A significant part of the role of a forensic psychologist involves contributing to policy and research. In fact, psychologists working in the field of forensics may choose to focus on continued academic research rather than actual practice.
To become a forensic psychologist, you will need to have an aptitude for science and the ability to solve problems. If you wish to pursue this as a career, you’ll first need to complete a psychology degree accredited by the British Psychological Society.
If your degree is in a different subject area, you will need to take a postgraduate conversion course. You will then need to undertake a Masters-level study and supervised practice.
If you become employed as a forensic psychologist, you would likely work for the prison service, although forensic psychologists also work within probation services, the police service, and the NHS.
Thinking of studying towards a qualification in forensic psychology? While challenges lie ahead, you’ll enjoy a range of benefits during your studies, including:
- Fascinating subject matter – forensic psychology is, by its nature, a fascinating topic, so you can look forward to some truly interesting and enriching course content.
- Different career avenues – whether you aspire to join the police, the prison service or become an independent practitioner, a qualification in forensic psychology could unlock a range of different career options.
- Specialist skillset means strong job opportunities – given that forensic psychology is a specialist subject, you’ll have strong job prospects upon completing your qualification. While this doesn’t guarantee an immediate position, it does mean a smaller talent pool and thus, more opportunity to land your dream job.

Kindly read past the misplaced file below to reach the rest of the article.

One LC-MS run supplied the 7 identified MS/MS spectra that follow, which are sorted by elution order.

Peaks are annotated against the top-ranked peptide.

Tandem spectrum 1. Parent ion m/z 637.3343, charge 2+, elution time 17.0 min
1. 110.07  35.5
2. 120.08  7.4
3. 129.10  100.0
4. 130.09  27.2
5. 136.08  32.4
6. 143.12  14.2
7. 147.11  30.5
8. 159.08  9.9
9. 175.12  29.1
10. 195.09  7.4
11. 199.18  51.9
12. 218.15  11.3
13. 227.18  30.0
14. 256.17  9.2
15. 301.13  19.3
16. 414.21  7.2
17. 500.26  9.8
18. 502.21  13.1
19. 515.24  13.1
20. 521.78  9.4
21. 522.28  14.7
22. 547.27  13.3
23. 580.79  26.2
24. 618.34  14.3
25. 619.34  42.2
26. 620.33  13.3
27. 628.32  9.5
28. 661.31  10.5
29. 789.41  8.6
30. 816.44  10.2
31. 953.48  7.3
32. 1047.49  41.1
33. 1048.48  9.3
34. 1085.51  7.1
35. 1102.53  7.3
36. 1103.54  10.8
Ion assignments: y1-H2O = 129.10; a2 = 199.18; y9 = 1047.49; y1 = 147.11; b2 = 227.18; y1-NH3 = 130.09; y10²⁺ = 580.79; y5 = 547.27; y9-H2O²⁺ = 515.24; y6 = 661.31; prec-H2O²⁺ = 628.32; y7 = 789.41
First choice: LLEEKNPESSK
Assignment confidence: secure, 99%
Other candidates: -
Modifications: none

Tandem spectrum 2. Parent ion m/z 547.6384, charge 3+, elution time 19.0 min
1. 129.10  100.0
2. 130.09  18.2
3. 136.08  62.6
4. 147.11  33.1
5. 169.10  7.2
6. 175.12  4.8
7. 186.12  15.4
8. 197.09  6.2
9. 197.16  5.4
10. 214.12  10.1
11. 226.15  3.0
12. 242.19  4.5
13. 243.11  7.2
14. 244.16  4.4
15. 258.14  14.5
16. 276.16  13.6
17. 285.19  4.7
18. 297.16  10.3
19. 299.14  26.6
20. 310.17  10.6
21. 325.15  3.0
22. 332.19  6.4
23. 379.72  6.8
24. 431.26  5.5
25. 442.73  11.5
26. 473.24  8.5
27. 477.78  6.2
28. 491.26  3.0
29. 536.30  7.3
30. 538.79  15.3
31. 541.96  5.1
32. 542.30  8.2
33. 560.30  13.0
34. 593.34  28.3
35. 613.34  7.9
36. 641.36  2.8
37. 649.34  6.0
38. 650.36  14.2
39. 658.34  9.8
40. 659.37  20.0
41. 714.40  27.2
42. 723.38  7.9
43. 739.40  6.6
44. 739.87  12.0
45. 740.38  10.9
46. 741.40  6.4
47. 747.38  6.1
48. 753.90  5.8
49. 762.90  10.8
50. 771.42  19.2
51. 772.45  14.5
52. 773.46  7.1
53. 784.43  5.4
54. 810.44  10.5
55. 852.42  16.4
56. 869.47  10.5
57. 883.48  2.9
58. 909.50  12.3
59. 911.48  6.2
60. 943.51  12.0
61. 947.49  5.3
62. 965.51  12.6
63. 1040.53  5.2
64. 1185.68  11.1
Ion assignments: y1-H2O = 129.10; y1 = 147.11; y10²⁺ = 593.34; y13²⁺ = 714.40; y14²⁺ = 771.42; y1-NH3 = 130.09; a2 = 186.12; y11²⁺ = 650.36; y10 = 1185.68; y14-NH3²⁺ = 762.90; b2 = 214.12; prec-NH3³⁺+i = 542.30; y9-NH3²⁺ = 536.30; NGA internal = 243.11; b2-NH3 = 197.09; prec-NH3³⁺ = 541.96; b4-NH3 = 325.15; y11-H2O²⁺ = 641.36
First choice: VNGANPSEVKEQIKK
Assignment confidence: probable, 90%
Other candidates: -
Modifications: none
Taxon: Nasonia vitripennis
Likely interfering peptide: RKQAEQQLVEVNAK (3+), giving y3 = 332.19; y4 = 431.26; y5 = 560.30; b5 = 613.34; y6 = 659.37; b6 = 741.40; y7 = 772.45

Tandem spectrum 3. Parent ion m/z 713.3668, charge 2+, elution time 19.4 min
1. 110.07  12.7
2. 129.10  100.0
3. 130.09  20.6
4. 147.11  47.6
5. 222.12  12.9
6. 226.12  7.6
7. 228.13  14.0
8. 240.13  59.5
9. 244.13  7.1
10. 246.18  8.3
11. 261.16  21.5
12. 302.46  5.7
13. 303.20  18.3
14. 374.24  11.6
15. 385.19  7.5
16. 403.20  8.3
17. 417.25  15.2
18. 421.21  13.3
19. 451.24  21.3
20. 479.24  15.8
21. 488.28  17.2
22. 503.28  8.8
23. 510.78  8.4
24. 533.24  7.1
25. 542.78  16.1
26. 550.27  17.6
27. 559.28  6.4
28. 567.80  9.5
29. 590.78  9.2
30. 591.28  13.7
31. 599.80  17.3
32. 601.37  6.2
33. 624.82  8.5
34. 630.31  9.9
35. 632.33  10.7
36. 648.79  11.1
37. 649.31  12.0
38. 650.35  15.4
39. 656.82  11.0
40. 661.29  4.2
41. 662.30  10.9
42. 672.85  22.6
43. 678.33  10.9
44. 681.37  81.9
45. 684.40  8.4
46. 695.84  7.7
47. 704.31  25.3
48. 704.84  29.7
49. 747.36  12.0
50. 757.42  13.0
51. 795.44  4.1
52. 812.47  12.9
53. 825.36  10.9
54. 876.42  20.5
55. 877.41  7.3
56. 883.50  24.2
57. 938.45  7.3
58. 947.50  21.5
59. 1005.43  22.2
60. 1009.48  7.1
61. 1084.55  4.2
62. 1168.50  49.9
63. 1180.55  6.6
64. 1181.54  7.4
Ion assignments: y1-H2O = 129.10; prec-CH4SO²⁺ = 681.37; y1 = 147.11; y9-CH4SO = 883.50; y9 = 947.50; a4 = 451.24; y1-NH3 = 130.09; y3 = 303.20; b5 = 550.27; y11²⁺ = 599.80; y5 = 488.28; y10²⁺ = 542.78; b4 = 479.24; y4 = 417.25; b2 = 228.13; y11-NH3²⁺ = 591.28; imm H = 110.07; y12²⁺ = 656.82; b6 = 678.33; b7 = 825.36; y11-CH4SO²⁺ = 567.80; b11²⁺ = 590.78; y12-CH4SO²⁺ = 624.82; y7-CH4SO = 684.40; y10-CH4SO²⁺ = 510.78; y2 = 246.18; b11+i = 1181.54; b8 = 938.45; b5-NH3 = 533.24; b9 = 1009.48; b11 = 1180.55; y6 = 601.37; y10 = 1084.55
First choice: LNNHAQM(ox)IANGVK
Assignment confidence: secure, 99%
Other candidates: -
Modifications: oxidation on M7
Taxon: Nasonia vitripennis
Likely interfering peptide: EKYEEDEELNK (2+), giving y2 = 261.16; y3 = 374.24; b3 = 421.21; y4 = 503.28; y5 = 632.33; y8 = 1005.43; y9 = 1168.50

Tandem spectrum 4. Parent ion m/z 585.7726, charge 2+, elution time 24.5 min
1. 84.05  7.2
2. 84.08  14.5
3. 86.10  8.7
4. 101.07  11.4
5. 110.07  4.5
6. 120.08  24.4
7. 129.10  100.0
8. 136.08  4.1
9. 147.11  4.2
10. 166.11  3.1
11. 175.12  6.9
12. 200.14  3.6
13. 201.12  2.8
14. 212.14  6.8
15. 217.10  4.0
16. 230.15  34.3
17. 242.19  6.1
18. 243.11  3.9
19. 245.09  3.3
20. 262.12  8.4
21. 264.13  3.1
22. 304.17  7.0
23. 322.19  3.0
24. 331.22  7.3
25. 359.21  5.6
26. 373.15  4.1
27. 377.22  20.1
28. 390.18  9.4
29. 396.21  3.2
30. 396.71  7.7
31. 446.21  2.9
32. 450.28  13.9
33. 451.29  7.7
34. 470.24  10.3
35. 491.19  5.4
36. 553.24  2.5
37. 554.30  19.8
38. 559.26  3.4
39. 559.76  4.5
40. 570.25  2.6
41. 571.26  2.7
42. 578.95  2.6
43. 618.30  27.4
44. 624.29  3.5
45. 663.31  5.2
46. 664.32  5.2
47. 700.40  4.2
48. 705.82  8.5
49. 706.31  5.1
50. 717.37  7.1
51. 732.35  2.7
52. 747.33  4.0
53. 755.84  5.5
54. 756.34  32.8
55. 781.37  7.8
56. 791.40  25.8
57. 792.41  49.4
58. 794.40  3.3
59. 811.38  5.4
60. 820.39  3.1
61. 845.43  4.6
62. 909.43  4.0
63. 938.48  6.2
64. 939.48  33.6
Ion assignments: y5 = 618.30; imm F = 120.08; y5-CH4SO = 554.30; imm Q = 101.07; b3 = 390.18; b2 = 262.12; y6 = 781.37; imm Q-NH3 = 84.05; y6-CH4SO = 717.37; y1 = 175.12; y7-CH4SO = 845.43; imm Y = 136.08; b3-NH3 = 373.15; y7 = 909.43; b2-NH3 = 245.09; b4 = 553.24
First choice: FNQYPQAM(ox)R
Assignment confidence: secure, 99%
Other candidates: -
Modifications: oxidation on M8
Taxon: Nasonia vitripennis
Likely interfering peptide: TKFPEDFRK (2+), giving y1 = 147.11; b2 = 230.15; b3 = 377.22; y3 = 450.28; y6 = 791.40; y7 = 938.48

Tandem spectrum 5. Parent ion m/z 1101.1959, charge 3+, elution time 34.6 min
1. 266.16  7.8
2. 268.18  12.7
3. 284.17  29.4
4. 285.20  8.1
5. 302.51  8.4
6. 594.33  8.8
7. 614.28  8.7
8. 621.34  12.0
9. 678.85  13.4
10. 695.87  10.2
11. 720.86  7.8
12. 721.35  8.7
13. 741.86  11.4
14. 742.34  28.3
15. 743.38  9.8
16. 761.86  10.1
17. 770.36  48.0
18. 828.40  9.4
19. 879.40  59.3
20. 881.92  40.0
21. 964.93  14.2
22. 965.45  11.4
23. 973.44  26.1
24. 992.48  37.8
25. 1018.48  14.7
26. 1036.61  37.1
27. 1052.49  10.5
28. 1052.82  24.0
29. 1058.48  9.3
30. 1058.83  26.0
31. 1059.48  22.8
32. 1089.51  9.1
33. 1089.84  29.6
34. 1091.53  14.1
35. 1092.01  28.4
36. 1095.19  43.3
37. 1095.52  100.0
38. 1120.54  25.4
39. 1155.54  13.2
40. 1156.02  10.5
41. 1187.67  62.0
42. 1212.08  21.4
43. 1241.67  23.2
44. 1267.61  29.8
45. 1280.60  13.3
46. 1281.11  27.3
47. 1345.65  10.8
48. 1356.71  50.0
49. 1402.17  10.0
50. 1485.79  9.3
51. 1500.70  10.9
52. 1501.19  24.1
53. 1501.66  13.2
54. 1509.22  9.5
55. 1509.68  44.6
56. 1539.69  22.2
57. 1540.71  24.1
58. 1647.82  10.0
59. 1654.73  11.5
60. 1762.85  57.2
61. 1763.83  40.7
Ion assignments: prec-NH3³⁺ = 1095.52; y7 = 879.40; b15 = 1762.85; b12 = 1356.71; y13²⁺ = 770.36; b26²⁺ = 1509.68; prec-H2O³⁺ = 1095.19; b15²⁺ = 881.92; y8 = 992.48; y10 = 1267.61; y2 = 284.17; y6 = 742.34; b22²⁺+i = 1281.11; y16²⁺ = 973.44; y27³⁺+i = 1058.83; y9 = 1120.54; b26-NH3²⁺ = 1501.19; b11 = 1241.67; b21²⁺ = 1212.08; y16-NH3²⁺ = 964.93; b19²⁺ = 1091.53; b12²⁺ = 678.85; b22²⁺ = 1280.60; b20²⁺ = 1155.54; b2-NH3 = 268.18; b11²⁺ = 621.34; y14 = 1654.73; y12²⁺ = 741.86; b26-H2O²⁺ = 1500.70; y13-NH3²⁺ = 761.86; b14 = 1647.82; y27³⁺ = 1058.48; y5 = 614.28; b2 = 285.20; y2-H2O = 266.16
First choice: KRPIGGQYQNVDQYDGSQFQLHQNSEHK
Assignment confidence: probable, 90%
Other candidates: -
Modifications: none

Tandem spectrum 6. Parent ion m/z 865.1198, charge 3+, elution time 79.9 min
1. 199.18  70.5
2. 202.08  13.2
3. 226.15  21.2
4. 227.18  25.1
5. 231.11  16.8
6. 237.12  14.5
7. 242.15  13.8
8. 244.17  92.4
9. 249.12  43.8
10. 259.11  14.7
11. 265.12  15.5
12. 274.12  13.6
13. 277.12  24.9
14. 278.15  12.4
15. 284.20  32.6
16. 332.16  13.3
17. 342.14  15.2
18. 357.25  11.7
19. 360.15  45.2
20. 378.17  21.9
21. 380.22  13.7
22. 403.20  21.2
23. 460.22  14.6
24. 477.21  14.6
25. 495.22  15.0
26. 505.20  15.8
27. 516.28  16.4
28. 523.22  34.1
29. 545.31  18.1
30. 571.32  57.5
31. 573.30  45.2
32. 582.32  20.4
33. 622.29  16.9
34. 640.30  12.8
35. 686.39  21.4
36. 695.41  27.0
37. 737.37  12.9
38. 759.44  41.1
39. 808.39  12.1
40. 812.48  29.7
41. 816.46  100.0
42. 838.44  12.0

- Career progression and future learning – qualified forensic psychologists often go on to build on their learning, either through a certified course or as part of on-the-job training and experience. This not only helps with career progression, but provides the opportunity to develop skills and experience in other key areas.
As touched on above, forensic psychology requires a degree-level qualification, either in this particular field or in a subject like psychology or criminology. From there, it’s possible to take additional courses and training to improve your knowledge and build expertise in specific areas of the field.
Here at Oxbridge, we offer Forensic Psychology Level 3 as a distance learning course. This course would be ideal preparation for further study in this subject area. It would also be an excellent way to further your knowledge of criminal behaviour and legal practices.
Alternatively, you may want to view all the online criminology courses we offer.
We hope this guide on forensic psychology helps you decide if it’s the right subject and career path for you. A rewarding career awaits those who choose to get qualified in this area, so why not visit the Oxbridge homepage today to learn about our distance learning courses in forensic psychology? For more information or to browse our complete course range, visit the homepage or call our experienced course advisers on 0121 630 3000.